Hail outlined three ways PSAPs can monitor networks:
- Signature-based monitoring
- Anomaly-based monitoring
- Behavior-based monitoring
Signature-based monitoring is what most people are familiar with, he said, because signature-based attacks include common threats like spyware, viruses and malware.
“With this form of monitoring, sections of network traffic are analyzed for predetermined attack patterns, which are known as signatures,” Hail said. “Only the specific attack that matches the signature will be detected.”
Anomaly-based monitoring uses average traffic during a typical workday to generate a baseline of what’s normal and what isn’t. Current activity is measured against the baseline to detect potential threats.
Behavior-based monitoring examines how applications and operating systems have behaved in the past and uses this framework to evaluate current activity. This method can stop applications that run fine one day and begin to act up later. This means behavior-based monitoring has an edge over the other two methods, because it can be run proactively without needing to be updated.
Hail advised asking vendors which method their system uses. PSAPs should ideally have all three.
#4. Disaster recovery means more than just backups.
When he worked with organizations trying to recover following Hurricane Katrina in 2005, Hail said he learned what happens when agencies don’t even take small precautions.
“Disaster recovery is more than just having [data] stored in the cloud,” he explained.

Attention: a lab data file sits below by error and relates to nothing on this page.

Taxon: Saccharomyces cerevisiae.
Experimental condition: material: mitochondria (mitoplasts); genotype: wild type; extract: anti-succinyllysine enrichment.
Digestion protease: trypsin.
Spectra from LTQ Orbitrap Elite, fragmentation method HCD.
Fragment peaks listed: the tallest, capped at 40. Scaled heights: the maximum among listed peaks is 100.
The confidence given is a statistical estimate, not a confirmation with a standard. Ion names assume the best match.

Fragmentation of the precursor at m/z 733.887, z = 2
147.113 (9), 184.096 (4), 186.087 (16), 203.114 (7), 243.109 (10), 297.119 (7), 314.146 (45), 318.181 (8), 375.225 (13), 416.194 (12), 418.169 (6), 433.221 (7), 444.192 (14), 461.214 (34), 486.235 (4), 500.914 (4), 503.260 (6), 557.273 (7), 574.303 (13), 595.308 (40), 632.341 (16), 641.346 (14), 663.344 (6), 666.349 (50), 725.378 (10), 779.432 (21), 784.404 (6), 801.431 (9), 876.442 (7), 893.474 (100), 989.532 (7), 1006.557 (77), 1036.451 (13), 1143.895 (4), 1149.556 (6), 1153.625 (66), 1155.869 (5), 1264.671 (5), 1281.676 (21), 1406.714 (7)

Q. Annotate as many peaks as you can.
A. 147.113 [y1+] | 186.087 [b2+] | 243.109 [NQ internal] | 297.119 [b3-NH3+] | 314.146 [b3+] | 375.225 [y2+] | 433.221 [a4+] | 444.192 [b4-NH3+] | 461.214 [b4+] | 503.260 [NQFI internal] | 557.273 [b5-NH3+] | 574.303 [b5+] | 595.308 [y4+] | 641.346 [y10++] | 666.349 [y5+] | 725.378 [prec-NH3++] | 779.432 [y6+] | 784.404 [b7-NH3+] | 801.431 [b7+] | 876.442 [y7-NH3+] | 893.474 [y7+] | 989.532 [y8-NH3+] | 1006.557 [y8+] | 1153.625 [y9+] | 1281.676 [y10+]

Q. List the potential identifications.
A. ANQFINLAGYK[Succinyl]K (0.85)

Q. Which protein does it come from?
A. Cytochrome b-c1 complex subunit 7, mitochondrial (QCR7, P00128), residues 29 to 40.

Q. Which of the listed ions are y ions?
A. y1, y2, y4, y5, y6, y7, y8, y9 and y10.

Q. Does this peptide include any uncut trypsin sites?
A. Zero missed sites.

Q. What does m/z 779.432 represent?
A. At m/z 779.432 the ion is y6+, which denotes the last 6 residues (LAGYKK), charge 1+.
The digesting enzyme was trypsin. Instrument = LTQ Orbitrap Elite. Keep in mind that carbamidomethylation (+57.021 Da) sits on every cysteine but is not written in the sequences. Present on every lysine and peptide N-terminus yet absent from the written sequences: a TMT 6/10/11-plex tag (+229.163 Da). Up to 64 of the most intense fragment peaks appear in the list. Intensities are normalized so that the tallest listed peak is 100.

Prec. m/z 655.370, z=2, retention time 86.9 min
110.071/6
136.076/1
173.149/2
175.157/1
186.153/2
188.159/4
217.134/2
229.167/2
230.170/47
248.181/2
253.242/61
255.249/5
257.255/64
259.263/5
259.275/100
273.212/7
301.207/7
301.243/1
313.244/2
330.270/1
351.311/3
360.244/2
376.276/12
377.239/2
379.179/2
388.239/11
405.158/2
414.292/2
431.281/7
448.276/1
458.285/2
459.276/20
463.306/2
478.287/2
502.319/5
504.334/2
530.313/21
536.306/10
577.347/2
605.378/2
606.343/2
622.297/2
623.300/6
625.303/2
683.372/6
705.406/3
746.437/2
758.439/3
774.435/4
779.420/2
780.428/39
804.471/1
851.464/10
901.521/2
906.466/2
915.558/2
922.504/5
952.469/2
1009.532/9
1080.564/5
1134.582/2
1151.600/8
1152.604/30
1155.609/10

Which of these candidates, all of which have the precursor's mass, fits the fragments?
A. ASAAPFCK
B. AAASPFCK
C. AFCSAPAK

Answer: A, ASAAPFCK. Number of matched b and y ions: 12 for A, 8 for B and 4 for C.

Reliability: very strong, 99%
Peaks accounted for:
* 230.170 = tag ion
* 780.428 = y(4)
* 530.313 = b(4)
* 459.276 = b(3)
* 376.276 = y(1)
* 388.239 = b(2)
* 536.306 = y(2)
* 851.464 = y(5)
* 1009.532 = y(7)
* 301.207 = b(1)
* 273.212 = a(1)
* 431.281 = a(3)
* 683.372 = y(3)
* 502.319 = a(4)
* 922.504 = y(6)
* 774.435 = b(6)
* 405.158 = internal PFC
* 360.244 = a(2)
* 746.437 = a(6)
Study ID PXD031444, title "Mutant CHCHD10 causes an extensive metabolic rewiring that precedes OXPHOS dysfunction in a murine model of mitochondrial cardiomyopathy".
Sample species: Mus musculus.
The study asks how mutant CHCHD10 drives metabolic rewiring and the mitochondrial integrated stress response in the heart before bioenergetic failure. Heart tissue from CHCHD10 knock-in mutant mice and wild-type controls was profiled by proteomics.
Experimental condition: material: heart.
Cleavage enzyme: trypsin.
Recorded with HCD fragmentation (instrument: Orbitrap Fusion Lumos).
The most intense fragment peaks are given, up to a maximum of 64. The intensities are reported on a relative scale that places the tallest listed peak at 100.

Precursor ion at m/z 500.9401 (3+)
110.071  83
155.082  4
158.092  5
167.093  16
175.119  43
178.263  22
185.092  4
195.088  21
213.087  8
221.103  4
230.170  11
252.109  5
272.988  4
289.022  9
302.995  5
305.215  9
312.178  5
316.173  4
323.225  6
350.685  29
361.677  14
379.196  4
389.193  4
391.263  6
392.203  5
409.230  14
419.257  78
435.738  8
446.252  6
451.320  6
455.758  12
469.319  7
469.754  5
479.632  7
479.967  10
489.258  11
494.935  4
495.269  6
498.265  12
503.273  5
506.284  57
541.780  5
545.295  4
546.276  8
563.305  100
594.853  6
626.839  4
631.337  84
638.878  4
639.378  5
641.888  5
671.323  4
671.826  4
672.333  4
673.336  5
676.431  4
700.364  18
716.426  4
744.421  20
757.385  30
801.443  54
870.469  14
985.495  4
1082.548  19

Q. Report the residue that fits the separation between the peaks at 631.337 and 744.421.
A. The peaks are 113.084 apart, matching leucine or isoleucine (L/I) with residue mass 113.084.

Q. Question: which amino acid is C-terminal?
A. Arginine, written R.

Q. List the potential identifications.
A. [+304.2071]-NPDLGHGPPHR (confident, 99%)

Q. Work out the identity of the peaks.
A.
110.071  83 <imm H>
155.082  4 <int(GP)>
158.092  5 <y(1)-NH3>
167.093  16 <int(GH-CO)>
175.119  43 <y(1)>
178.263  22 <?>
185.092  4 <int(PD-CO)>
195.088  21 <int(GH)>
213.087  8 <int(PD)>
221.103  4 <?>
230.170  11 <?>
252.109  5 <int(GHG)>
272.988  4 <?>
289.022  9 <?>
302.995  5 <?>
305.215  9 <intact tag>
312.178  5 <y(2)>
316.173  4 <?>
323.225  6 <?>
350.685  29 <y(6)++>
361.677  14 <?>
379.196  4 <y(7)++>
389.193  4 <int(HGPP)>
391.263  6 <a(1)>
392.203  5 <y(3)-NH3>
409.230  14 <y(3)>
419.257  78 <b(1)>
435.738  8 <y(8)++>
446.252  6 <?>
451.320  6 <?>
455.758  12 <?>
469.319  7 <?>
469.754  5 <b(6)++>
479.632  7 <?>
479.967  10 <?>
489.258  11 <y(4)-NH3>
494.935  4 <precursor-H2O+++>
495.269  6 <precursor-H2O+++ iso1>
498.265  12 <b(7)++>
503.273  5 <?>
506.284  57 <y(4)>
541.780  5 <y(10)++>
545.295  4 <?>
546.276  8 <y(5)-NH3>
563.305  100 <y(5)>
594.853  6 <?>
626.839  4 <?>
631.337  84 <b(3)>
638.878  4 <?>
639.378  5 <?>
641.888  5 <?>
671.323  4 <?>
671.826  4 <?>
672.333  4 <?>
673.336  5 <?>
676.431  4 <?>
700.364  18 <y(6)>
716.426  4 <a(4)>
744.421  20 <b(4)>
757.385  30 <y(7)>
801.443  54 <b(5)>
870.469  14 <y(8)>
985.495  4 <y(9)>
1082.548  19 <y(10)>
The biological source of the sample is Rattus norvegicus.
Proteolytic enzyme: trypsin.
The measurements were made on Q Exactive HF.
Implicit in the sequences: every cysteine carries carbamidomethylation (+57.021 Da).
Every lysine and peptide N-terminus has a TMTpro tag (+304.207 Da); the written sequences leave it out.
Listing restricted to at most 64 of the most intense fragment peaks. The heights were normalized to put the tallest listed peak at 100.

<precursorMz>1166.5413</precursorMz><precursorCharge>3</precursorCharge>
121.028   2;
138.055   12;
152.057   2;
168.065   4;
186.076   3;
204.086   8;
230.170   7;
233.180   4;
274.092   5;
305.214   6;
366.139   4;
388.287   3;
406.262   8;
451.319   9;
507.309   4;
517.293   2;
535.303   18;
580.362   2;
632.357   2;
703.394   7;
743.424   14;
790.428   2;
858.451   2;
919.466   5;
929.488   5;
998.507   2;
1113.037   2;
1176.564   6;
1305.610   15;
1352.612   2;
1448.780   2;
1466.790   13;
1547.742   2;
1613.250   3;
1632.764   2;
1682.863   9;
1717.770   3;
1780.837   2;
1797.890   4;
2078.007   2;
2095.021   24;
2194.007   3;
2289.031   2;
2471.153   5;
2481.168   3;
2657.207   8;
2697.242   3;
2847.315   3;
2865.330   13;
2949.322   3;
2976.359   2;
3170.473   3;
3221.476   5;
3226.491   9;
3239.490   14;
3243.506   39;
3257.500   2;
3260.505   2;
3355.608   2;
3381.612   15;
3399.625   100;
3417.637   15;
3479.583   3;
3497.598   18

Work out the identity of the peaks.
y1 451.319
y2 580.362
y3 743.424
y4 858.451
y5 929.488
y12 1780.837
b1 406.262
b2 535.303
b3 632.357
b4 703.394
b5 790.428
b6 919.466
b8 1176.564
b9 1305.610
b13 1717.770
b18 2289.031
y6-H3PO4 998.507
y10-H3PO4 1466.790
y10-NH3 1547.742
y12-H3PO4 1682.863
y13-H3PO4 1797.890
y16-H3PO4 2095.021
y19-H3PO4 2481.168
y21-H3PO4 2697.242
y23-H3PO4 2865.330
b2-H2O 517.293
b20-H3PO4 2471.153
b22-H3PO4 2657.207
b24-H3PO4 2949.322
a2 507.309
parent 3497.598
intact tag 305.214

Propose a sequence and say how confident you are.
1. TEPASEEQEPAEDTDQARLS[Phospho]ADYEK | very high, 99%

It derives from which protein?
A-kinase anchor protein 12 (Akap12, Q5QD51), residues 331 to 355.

According to Hail, disaster recovery revolves around single points of failure. There should never be any information stored in only one place, or any one person who can access networks or data. elements The elements he looks for when assessing a PSAP’s disaster recovery ability:
- Power recovery
- Redundant data
- Redundant networking
- Redundant computing elements
- Redundant sites
- Redundant people
While it’s critical that these technological elements are maintained, the human element of disaster recovery is unmistakable, Hail said.
“So often we will silo everything in our world, and then when we leave and go onto other opportunities, there’s other people there and they’re left [without] all the elements of what was done before them,” he explained. “So make sure there’s at least two people constantly involved in the evolution of your PSAP.”
About the Author
Lexi Wessling is a freelance writer completing criminal justice studies. She has worked as a writer and copy editor for more than seven years.